Oct 18, 2007 (CIDRAP News) – A study on the effects of the H5N1 avian influenza virus on small land birds suggests it is often lethal in sparrows but has lesser effects on starlings and pigeons and does not readily spread to other birds of the same species.
However, the researchers say their findings also suggest that sparrows and starlings could potentially spread the virus to poultry and mammals.
The results of the study, conducted at St Jude Children´s Research Hospital in Memphis, were published early online by Emerging Infectious Diseases.
Scientists have fleshed out some H5N1 patterns in waterfowl species, which have been shown to shed the virus for prolonged periods and are thought to play some role—along with the poultry business—in the geographic spread among the world´s poultry populations. However, less is known about small terrestrial birds, which also intermingle with waterfowl and poultry.
To gauge how the H5N1 virus behaves in small birds, the researchers inoculated sparrows, starlings, and pigeons with four different strains that were isolated from birds. Two of the strains had previously been shown to infect waterfowl in Thailand, and two were recently isolated during wild-bird surveillance in Hong Kong.
The sparrows and starlings used in the study were captured in the wild, while 6-week old Carneux pigeons were bought from supply houses. At the start of the study, the authors obtained cloacal swabs from the birds to rule out existing influenza A infections.
After the birds were inoculated with the H5N1 strains, researchers placed them in cages with uninfected birds of the same species for 14 days to gauge virus transmission. The ratio of infected to uninfected birds was 1:1 for sparrows and starlings and 2:3 for pigeons.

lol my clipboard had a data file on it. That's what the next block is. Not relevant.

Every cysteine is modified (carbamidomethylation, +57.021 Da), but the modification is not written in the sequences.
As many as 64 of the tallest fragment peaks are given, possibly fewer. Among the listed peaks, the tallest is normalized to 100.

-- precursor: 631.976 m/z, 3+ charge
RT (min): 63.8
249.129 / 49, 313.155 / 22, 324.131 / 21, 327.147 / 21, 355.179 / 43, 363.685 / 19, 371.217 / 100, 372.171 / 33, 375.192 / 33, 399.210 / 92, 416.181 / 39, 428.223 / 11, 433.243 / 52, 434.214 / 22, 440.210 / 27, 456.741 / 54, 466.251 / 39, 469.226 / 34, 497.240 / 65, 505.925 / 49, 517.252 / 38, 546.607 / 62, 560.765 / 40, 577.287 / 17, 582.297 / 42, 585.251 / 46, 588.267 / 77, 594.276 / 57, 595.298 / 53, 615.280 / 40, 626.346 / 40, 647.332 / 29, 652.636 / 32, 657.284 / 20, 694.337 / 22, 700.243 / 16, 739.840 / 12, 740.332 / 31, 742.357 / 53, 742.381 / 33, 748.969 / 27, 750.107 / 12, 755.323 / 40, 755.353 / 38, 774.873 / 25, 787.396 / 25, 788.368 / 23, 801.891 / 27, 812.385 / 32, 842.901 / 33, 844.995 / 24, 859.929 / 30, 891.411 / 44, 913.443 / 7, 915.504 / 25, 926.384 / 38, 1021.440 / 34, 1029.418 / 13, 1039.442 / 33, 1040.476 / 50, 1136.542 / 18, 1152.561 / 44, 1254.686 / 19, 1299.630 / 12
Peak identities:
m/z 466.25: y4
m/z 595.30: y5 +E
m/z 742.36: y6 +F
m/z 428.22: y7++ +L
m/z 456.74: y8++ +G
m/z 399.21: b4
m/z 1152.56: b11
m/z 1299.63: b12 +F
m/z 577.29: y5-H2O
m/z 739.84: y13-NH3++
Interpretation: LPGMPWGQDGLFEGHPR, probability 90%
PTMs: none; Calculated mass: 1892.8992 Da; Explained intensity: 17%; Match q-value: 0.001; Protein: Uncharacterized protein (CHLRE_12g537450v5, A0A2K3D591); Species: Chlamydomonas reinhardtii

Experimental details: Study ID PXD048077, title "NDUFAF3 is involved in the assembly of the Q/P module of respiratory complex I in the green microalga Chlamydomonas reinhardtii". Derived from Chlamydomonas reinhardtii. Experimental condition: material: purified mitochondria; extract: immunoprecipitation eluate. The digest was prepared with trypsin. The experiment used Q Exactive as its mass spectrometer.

The birds were monitored each day for death and illness, and oropharyngeal and cloacal swabs were collected on days 2, 4, 6, 8, and 11 for sparrows and starlings and on days 3, 5, and 7 for pigeons. At the end of the 14-day period, the investigators collected serum samples from the inoculated and contact birds for hemagglutanin-inhibition testing.
Death rates were highest for the sparrows: 66% to 100% of them died, depending on the H5N1 strain they received. High viral loads were detected in dead sparrows´ brain and lung tissues. However, none of the starlings or pigeons died.
Regular testing after inoculation showed that all of the sparrows and starlings were infected, but infection in pigeons depended on the strain of the virus. One of the Hong Kong strains infected both sparrows and starlings, as well as all of the inoculated pigeons, though the authors found the viruses replicated relatively poorly in the pigeons.
Virus titers showed sparrows and starlings shed similar amounts of the virus, but titers from cloacal swabs of sparrows were higher than those from the starlings.
The researchers found no evidence of spread of the virus among the sparrows and pigeons. Only one starling showed evidence of transmission, involving one of the Hong Kong strains.
The authors concluded that that the birds varied in their susceptibility to the H5N1 viruses but that transmission to the contact birds was infrequent.
Compared to earlier reports on the susceptibility of sparrows, starlings, and pigeons to a 1997 Hong Kong H5N1 virus, the current study suggests that the bird species are more susceptible to the more recent H5N1 isolates used in the study.
"Although drawing conclusions on the basis of a single 1997 isolate is inappropriate, these data are consistent with studies that have demonstrated increased virulence or host range for recent influenza [H5N1] viruses in mammalian species," the authors write.
A key question is whether smaller wild birds can be intermediate hosts or long-term reservoirs for the H5N1 virus, the researchers point out. The results in sparrows suggest that they could potentially infect poultry and mammals, but, given the high death rate, wouldn´t likely serve as a reservoir for prolonged viral shedding. Starlings, because they survived and shed the virus longer, could act as an intermediate host, but transmission evidence in the study was limited, the report says. The authors suggest that the role of pigeons in spreading the virus may be minor because they shed only small amounts of the virus and didn´t transmit the disease to other pigeons.
The researchers conclude that terrestrial wild bird species vary considerably in their susceptibility to H5N1 virus strains, and some species, such as sparrows, could suffer substantial losses during H5N1 outbreaks. Also, they write that mutations in circulating H5N1 viruses could enhance the role of sparrows and starlings as intermediate hosts.